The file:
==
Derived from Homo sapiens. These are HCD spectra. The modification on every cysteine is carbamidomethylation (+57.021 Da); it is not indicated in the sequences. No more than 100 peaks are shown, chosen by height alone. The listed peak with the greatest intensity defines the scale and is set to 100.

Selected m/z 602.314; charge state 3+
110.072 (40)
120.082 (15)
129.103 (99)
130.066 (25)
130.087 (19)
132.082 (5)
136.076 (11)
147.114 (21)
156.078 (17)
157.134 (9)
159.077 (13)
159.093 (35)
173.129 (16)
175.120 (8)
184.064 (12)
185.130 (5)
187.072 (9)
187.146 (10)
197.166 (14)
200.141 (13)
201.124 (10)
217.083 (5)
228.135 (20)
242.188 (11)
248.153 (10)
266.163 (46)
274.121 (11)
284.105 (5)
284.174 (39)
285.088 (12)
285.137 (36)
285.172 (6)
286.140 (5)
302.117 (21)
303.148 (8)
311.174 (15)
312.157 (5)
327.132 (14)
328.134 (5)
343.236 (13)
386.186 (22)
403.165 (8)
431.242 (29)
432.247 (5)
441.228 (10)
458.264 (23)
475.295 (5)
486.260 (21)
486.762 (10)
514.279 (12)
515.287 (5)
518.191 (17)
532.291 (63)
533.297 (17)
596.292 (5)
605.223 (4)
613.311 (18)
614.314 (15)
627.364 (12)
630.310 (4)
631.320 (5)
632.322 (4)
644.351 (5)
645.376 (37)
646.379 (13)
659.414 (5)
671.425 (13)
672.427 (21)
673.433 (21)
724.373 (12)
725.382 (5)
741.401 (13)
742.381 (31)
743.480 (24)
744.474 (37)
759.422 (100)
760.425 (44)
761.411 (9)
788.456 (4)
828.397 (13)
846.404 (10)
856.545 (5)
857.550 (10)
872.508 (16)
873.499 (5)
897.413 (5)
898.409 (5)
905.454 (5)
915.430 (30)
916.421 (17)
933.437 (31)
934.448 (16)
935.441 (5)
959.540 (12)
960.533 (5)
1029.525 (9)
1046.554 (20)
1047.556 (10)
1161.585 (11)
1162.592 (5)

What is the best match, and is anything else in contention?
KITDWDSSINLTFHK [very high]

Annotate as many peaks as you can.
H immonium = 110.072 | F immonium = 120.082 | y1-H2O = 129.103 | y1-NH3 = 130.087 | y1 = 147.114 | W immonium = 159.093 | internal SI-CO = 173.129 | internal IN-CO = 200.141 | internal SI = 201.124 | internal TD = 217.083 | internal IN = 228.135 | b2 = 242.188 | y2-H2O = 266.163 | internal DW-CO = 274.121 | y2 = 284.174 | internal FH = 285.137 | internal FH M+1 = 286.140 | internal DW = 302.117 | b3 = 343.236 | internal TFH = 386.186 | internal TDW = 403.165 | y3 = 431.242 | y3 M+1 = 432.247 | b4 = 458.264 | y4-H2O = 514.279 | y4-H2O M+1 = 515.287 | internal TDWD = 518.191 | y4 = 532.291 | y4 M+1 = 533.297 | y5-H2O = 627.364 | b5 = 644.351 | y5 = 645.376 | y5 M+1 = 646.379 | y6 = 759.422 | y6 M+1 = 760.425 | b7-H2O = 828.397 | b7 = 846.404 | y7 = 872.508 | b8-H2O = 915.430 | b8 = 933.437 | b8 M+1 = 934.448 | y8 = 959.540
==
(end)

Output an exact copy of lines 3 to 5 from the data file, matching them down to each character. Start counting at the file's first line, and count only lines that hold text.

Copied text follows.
110.072 (40)
120.082 (15)
129.103 (99)